'Confinement-controlled Chemistry' is a common factor in outstanding fundamental scientific problems in fields such as energy technology, environmental studies, catalysis, and biomedicine. Confinement may also influence environmental issues, for example in ion selective membranes for desalination, morphologically controlled heterojunctions in photovoltaics, electrodes for battery materials in energy technology, or selective ion receptors in nuclear waste. In catalysis artificial enzymes or porous solids are used. In GRK 2376, state-of-the-art experiments and theoretical models are employed to explore how confinement to nanoscale dimensions alters the transition states and pathways of chemical reactions.

0d-2d Small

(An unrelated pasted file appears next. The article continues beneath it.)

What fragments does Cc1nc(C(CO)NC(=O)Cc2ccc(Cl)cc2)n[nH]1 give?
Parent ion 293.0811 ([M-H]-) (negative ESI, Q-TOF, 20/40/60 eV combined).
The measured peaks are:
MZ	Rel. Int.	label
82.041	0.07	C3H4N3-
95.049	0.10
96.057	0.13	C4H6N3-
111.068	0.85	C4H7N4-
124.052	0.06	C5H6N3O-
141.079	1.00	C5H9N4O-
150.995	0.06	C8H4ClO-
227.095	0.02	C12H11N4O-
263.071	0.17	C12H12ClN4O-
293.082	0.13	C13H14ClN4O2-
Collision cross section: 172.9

The collaborative research will determine how the nature of the confining environment, e.g. surface chemistries, surface roughness, or geometry (2D vs. 1D vs. 0D), can ultimately be used to control key features that guide important chemical transformations. For this, a range of new experimental and theoretical tools is developed and applied in order to address the fundamental problem of 'Confinement-controlled Chemistry': the complementary scientific approach will combine supra-molecular chemistry, fast laser spectroscopy, synchrotron X-ray spectroscopy, linear and nonlinear vibrational spectroscopies, single molecule imaging, and theoretical techniques in quantum chemistry, force field and ab initio molecular dynamics and free energy simulations.